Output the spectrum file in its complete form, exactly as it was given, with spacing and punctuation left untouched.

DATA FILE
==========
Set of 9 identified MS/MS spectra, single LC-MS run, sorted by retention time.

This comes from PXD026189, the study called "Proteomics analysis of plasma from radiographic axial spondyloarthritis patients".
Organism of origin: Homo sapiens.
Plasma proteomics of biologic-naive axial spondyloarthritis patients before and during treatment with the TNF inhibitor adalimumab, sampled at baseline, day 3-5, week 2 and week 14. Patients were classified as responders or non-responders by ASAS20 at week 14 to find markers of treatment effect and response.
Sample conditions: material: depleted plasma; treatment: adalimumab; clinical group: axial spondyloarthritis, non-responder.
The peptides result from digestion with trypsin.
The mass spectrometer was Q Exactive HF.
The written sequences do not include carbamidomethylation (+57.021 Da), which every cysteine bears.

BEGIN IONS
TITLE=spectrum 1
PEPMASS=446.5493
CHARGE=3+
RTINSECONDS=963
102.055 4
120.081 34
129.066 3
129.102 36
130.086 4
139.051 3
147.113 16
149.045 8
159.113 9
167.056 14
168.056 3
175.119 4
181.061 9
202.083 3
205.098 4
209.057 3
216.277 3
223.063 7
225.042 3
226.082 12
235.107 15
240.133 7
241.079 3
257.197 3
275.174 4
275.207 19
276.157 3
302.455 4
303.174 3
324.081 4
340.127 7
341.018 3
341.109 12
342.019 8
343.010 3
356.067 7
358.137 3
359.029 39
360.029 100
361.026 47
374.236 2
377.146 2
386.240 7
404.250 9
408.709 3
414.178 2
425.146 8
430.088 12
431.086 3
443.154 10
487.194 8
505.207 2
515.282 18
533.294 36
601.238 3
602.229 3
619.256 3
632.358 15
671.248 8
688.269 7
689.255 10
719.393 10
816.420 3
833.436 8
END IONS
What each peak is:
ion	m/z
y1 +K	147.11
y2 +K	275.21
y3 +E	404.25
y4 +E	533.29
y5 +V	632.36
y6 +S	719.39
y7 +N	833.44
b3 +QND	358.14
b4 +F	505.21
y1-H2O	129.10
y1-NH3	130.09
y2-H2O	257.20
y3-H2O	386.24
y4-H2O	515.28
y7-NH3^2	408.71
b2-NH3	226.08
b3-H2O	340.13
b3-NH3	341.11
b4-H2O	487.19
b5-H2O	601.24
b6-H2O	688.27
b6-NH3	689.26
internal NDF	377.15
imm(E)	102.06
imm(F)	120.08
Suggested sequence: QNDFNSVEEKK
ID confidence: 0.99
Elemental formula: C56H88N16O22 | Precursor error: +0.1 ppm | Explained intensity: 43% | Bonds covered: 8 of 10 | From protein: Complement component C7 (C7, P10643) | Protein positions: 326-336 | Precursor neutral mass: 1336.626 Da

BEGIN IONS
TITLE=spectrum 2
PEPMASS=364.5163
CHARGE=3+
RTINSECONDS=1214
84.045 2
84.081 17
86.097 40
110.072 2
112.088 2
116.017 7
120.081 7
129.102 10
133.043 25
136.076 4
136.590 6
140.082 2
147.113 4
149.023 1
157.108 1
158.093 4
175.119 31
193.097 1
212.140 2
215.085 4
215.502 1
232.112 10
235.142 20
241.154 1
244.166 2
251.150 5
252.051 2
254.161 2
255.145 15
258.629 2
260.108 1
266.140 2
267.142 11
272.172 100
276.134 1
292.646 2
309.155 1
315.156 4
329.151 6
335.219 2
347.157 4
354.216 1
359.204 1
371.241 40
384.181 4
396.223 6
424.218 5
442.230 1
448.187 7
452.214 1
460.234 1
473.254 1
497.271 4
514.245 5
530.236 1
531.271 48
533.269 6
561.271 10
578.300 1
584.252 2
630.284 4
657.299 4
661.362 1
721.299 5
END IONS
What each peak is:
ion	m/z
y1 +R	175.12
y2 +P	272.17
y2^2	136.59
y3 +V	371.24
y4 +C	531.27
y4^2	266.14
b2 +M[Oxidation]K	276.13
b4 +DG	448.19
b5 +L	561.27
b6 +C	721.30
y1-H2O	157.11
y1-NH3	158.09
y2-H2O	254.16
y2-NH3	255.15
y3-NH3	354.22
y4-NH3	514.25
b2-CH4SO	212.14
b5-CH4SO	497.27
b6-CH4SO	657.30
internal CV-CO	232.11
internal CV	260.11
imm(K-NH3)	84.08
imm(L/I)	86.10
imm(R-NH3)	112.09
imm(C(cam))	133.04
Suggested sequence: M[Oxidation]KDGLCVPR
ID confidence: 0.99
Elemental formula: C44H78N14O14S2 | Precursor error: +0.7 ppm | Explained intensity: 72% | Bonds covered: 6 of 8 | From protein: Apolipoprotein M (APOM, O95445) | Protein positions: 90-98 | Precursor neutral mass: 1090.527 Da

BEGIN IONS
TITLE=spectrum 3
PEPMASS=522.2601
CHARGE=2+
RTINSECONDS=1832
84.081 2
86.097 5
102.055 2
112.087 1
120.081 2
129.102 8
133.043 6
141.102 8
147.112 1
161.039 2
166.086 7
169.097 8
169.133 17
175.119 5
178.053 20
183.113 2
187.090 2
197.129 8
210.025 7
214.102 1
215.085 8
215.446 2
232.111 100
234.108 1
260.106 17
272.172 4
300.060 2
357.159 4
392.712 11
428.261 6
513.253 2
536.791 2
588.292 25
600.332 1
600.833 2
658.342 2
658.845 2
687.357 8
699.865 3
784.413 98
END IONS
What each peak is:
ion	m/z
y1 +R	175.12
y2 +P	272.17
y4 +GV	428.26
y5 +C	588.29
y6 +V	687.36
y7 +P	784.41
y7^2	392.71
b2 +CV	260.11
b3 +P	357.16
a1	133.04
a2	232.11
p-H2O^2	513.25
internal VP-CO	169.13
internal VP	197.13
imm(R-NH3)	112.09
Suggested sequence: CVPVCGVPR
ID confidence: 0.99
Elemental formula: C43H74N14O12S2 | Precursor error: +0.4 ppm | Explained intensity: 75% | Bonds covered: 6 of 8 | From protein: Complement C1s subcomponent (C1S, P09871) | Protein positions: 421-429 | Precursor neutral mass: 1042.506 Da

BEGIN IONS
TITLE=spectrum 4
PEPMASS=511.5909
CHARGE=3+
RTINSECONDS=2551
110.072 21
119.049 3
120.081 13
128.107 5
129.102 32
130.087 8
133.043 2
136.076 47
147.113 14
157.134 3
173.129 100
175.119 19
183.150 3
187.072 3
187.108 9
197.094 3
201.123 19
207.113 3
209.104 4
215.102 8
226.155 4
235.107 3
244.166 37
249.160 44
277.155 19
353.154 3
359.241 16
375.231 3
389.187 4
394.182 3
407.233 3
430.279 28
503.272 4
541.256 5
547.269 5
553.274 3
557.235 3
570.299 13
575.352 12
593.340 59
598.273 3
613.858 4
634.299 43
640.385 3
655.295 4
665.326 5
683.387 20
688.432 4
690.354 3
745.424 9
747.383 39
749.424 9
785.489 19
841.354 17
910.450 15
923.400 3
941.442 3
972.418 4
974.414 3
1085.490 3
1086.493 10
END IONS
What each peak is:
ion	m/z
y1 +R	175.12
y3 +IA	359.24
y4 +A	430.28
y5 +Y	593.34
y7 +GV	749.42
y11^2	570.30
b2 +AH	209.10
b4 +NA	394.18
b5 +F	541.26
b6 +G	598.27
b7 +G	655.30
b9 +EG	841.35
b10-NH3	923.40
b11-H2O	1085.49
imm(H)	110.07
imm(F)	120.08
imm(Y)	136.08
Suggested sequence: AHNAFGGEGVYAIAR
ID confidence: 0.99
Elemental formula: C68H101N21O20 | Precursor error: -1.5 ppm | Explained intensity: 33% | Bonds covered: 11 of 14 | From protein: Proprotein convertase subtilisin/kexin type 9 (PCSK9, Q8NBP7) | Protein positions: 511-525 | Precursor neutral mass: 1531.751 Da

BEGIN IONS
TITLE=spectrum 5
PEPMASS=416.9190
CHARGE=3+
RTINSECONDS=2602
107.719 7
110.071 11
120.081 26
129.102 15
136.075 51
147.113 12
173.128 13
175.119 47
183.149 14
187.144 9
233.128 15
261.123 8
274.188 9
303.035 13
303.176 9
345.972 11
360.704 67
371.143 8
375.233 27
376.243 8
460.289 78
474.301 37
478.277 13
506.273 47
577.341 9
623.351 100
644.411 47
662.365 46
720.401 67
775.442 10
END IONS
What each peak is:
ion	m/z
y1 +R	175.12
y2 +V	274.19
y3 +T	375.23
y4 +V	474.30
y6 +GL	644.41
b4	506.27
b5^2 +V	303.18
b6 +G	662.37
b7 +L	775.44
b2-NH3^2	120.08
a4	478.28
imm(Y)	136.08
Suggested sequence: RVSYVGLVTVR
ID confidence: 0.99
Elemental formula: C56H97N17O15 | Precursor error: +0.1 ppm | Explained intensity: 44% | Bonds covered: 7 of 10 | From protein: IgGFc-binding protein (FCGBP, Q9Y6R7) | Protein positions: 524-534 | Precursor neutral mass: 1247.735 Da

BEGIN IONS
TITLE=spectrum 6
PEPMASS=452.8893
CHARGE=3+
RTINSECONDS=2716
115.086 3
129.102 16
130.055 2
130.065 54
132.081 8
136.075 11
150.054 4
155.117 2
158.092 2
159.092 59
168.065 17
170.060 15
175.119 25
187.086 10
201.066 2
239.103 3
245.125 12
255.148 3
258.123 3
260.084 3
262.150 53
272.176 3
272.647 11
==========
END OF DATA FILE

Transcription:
Set of 9 identified MS/MS spectra, single LC-MS run, sorted by retention time.

This comes from PXD026189, the study called "Proteomics analysis of plasma from radiographic axial spondyloarthritis patients".
Organism of origin: Homo sapiens.
Plasma proteomics of biologic-naive axial spondyloarthritis patients before and during treatment with the TNF inhibitor adalimumab, sampled at baseline, day 3-5, week 2 and week 14. Patients were classified as responders or non-responders by ASAS20 at week 14 to find markers of treatment effect and response.
Sample conditions: material: depleted plasma; treatment: adalimumab; clinical group: axial spondyloarthritis, non-responder.
The peptides result from digestion with trypsin.
The mass spectrometer was Q Exactive HF.
The written sequences do not include carbamidomethylation (+57.021 Da), which every cysteine bears.

BEGIN IONS
TITLE=spectrum 1
PEPMASS=446.5493
CHARGE=3+
RTINSECONDS=963
102.055 4
120.081 34
129.066 3
129.102 36
130.086 4
139.051 3
147.113 16
149.045 8
159.113 9
167.056 14
168.056 3
175.119 4
181.061 9
202.083 3
205.098 4
209.057 3
216.277 3
223.063 7
225.042 3
226.082 12
235.107 15
240.133 7
241.079 3
257.197 3
275.174 4
275.207 19
276.157 3
302.455 4
303.174 3
324.081 4
340.127 7
341.018 3
341.109 12
342.019 8
343.010 3
356.067 7
358.137 3
359.029 39
360.029 100
361.026 47
374.236 2
377.146 2
386.240 7
404.250 9
408.709 3
414.178 2
425.146 8
430.088 12
431.086 3
443.154 10
487.194 8
505.207 2
515.282 18
533.294 36
601.238 3
602.229 3
619.256 3
632.358 15
671.248 8
688.269 7
689.255 10
719.393 10
816.420 3
833.436 8
END IONS
What each peak is:
ion	m/z
y1 +K	147.11
y2 +K	275.21
y3 +E	404.25
y4 +E	533.29
y5 +V	632.36
y6 +S	719.39
y7 +N	833.44
b3 +QND	358.14
b4 +F	505.21
y1-H2O	129.10
y1-NH3	130.09
y2-H2O	257.20
y3-H2O	386.24
y4-H2O	515.28
y7-NH3^2	408.71
b2-NH3	226.08
b3-H2O	340.13
b3-NH3	341.11
b4-H2O	487.19
b5-H2O	601.24
b6-H2O	688.27
b6-NH3	689.26
internal NDF	377.15
imm(E)	102.06
imm(F)	120.08
Suggested sequence: QNDFNSVEEKK
ID confidence: 0.99
Elemental formula: C56H88N16O22 | Precursor error: +0.1 ppm | Explained intensity: 43% | Bonds covered: 8 of 10 | From protein: Complement component C7 (C7, P10643) | Protein positions: 326-336 | Precursor neutral mass: 1336.626 Da

BEGIN IONS
TITLE=spectrum 2
PEPMASS=364.5163
CHARGE=3+
RTINSECONDS=1214
84.045 2
84.081 17
86.097 40
110.072 2
112.088 2
116.017 7
120.081 7
129.102 10
133.043 25
136.076 4
136.590 6
140.082 2
147.113 4
149.023 1
157.108 1
158.093 4
175.119 31
193.097 1
212.140 2
215.085 4
215.502 1
232.112 10
235.142 20
241.154 1
244.166 2
251.150 5
252.051 2
254.161 2
255.145 15
258.629 2
260.108 1
266.140 2
267.142 11
272.172 100
276.134 1
292.646 2
309.155 1
315.156 4
329.151 6
335.219 2
347.157 4
354.216 1
359.204 1
371.241 40
384.181 4
396.223 6
424.218 5
442.230 1
448.187 7
452.214 1
460.234 1
473.254 1
497.271 4
514.245 5
530.236 1
531.271 48
533.269 6
561.271 10
578.300 1
584.252 2
630.284 4
657.299 4
661.362 1
721.299 5
END IONS
What each peak is:
ion	m/z
y1 +R	175.12
y2 +P	272.17
y2^2	136.59
y3 +V	371.24
y4 +C	531.27
y4^2	266.14
b2 +M[Oxidation]K	276.13
b4 +DG	448.19
b5 +L	561.27
b6 +C	721.30
y1-H2O	157.11
y1-NH3	158.09
y2-H2O	254.16
y2-NH3	255.15
y3-NH3	354.22
y4-NH3	514.25
b2-CH4SO	212.14
b5-CH4SO	497.27
b6-CH4SO	657.30
internal CV-CO	232.11
internal CV	260.11
imm(K-NH3)	84.08
imm(L/I)	86.10
imm(R-NH3)	112.09
imm(C(cam))	133.04
Suggested sequence: M[Oxidation]KDGLCVPR
ID confidence: 0.99
Elemental formula: C44H78N14O14S2 | Precursor error: +0.7 ppm | Explained intensity: 72% | Bonds covered: 6 of 8 | From protein: Apolipoprotein M (APOM, O95445) | Protein positions: 90-98 | Precursor neutral mass: 1090.527 Da

BEGIN IONS
TITLE=spectrum 3
PEPMASS=522.2601
CHARGE=2+
RTINSECONDS=1832
84.081 2
86.097 5
102.055 2
112.087 1
120.081 2
129.102 8
133.043 6
141.102 8
147.112 1
161.039 2
166.086 7
169.097 8
169.133 17
175.119 5
178.053 20
183.113 2
187.090 2
197.129 8
210.025 7
214.102 1
215.085 8
215.446 2
232.111 100
234.108 1
260.106 17
272.172 4
300.060 2
357.159 4
392.712 11
428.261 6
513.253 2
536.791 2
588.292 25
600.332 1
600.833 2
658.342 2
658.845 2
687.357 8
699.865 3
784.413 98
END IONS
What each peak is:
ion	m/z
y1 +R	175.12
y2 +P	272.17
y4 +GV	428.26
y5 +C	588.29
y6 +V	687.36
y7 +P	784.41
y7^2	392.71
b2 +CV	260.11
b3 +P	357.16
a1	133.04
a2	232.11
p-H2O^2	513.25
internal VP-CO	169.13
internal VP	197.13
imm(R-NH3)	112.09
Suggested sequence: CVPVCGVPR
ID confidence: 0.99
Elemental formula: C43H74N14O12S2 | Precursor error: +0.4 ppm | Explained intensity: 75% | Bonds covered: 6 of 8 | From protein: Complement C1s subcomponent (C1S, P09871) | Protein positions: 421-429 | Precursor neutral mass: 1042.506 Da

BEGIN IONS
TITLE=spectrum 4
PEPMASS=511.5909
CHARGE=3+
RTINSECONDS=2551
110.072 21
119.049 3
120.081 13
128.107 5
129.102 32
130.087 8
133.043 2
136.076 47
147.113 14
157.134 3
173.129 100
175.119 19
183.150 3
187.072 3
187.108 9
197.094 3
201.123 19
207.113 3
209.104 4
215.102 8
226.155 4
235.107 3
244.166 37
249.160 44
277.155 19
353.154 3
359.241 16
375.231 3
389.187 4
394.182 3
407.233 3
430.279 28
503.272 4
541.256 5
547.269 5
553.274 3
557.235 3
570.299 13
575.352 12
593.340 59
598.273 3
613.858 4
634.299 43
640.385 3
655.295 4
665.326 5
683.387 20
688.432 4
690.354 3
745.424 9
747.383 39
749.424 9
785.489 19
841.354 17
910.450 15
923.400 3
941.442 3
972.418 4
974.414 3
1085.490 3
1086.493 10
END IONS
What each peak is:
ion	m/z
y1 +R	175.12
y3 +IA	359.24
y4 +A	430.28
y5 +Y	593.34
y7 +GV	749.42
y11^2	570.30
b2 +AH	209.10
b4 +NA	394.18
b5 +F	541.26
b6 +G	598.27
b7 +G	655.30
b9 +EG	841.35
b10-NH3	923.40
b11-H2O	1085.49
imm(H)	110.07
imm(F)	120.08
imm(Y)	136.08
Suggested sequence: AHNAFGGEGVYAIAR
ID confidence: 0.99
Elemental formula: C68H101N21O20 | Precursor error: -1.5 ppm | Explained intensity: 33% | Bonds covered: 11 of 14 | From protein: Proprotein convertase subtilisin/kexin type 9 (PCSK9, Q8NBP7) | Protein positions: 511-525 | Precursor neutral mass: 1531.751 Da

BEGIN IONS
TITLE=spectrum 5
PEPMASS=416.9190
CHARGE=3+
RTINSECONDS=2602
107.719 7
110.071 11
120.081 26
129.102 15
136.075 51
147.113 12
173.128 13
175.119 47
183.149 14
187.144 9
233.128 15
261.123 8
274.188 9
303.035 13
303.176 9
345.972 11
360.704 67
371.143 8
375.233 27
376.243 8
460.289 78
474.301 37
478.277 13
506.273 47
577.341 9
623.351 100
644.411 47
662.365 46
720.401 67
775.442 10
END IONS
What each peak is:
ion	m/z
y1 +R	175.12
y2 +V	274.19
y3 +T	375.23
y4 +V	474.30
y6 +GL	644.41
b4	506.27
b5^2 +V	303.18
b6 +G	662.37
b7 +L	775.44
b2-NH3^2	120.08
a4	478.28
imm(Y)	136.08
Suggested sequence: RVSYVGLVTVR
ID confidence: 0.99
Elemental formula: C56H97N17O15 | Precursor error: +0.1 ppm | Explained intensity: 44% | Bonds covered: 7 of 10 | From protein: IgGFc-binding protein (FCGBP, Q9Y6R7) | Protein positions: 524-534 | Precursor neutral mass: 1247.735 Da

BEGIN IONS
TITLE=spectrum 6
PEPMASS=452.8893
CHARGE=3+
RTINSECONDS=2716
115.086 3
129.102 16
130.055 2
130.065 54
132.081 8
136.075 11
150.054 4
155.117 2
158.092 2
159.092 59
168.065 17
170.060 15
175.119 25
187.086 10
201.066 2
239.103 3
245.125 12
255.148 3
258.123 3
260.084 3
262.150 53
272.176 3
272.647 11